KY: I’m from Singapore, and we are pursuing a Smart Nation strategy, which involves, among other things, advances in transportation. Do you have updates of some developments, any talks so far?
Dr Abendroth: Yes, absolutely. So to me, Singapore has been always a very special place. Why? Singapore has been always one of the leading nations with respect to holistic solutions. And that is very simply speaking up to the innovation, the innovative power and political willingness to change. That is found nearly nowhere else in the world.
One of the things we’re looking at is street lamps. It’s not a rather intelligent streetlamp. It’s rather a base station, more of a kind of cloud you which can build infrastructure around.
When it comes to quick changes, (there is) a high willingness of the government to bring legislation into place.
Singapore is one of the most attractive partners for us, and for us, our biggest strength at Continental is industrialisation, software, and bringing things up to scale.
That is where we are exceptionally good in comparison to smaller, more innovative and wealthier companies. We’re only seeing a very good match between Continental and Singapore.
KY: So, a couple of technical question. There’s been a lot of talk about rare earth metals coming from China. They’ve been a bone of contention amidst this trade war. What’s Continental doing to mitigate the problem if China one day decides to stop the flow of rare earth metals?
Dr Abendroth: Let me make a statement. It’s a personal statement, not an official one. But it might be the spice in a story. My personal opinion is the rare earths should rather be called strategic instead of rare earths, because they’re not really rare.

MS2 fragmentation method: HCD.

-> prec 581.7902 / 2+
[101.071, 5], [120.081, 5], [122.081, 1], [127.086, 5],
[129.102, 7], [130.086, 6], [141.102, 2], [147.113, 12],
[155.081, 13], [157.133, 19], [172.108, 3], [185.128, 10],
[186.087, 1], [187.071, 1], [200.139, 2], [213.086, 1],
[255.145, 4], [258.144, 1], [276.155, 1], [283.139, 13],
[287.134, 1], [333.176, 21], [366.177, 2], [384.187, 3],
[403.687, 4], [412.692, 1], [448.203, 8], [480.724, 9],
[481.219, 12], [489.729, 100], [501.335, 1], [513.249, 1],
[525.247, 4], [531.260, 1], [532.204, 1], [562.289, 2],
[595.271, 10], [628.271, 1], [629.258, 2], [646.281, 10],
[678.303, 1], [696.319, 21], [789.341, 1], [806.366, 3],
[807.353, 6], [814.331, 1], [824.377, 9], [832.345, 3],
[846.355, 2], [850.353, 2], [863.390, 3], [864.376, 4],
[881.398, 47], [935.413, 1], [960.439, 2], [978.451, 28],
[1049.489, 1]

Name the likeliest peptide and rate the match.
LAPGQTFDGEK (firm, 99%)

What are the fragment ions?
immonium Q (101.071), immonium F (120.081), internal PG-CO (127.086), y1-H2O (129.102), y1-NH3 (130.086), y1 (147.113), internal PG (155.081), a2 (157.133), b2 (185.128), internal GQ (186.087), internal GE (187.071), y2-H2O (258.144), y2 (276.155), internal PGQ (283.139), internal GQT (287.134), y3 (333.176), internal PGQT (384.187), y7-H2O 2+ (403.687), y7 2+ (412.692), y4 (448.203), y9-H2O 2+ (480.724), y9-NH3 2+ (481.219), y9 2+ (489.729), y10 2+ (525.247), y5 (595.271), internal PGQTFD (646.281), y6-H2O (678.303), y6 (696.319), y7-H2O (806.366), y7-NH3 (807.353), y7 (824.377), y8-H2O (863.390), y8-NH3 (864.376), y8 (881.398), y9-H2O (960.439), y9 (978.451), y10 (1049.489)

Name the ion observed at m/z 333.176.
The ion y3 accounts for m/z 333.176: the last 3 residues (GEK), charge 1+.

It’s just a question of how to distribute them. I’ve done very, very detailed, balanced analysis on a business case, when rare earth prices rise, what happened to the market and to the technologies. And we had a kind of very surprising finding.
The surprising finding was, well, there are induction machines, in which you don’t need any rare earths at all, just copper.
Copper prices might rise – copper is a significantly larger market than rare earths. And there are lots of other similar materials which are not exactly rare earths and not owned by the Chinese government for industry only.
So what happens then is you can also swap to other technologies. And when the rare earth prices rise up a little, other technologies become instantly interesting and attractive.
That means you have alternatives. It sounds like there’s a total dependency on rare earths, but there are a couple more technologies in place.
KY: Thank you. Cars, obviously, are becoming more complex with more electronic systems, subsystems, different architectures, running on a multitude of operating systems. This obviously introduces the problem of cyber attacks on vehicles. How’s Continental’s take on that, to mitigate these attacks?
Dr Abendroth: First of all, security is key, the car is absolutely becoming a smart device. That is something you can’t avoid. And as you know, the chain is only as strong as its weakest link.
Also, your privately-owned data might be on the car too. It’s a must (to secure the car), and Continental knows how to do it.
The only thing we’re currently struggling with is how to make people pay for it. Because people expect this to be just an add-on feature for free.
To a certain degree, that’s true. You won’t buy a computer if the security system is not state of the art.
That’s something which needs a fundamental change of thinking and that is what we’re going to be starting with to get this in place.
Technology-wise, we’re on it. And I think we are prepared.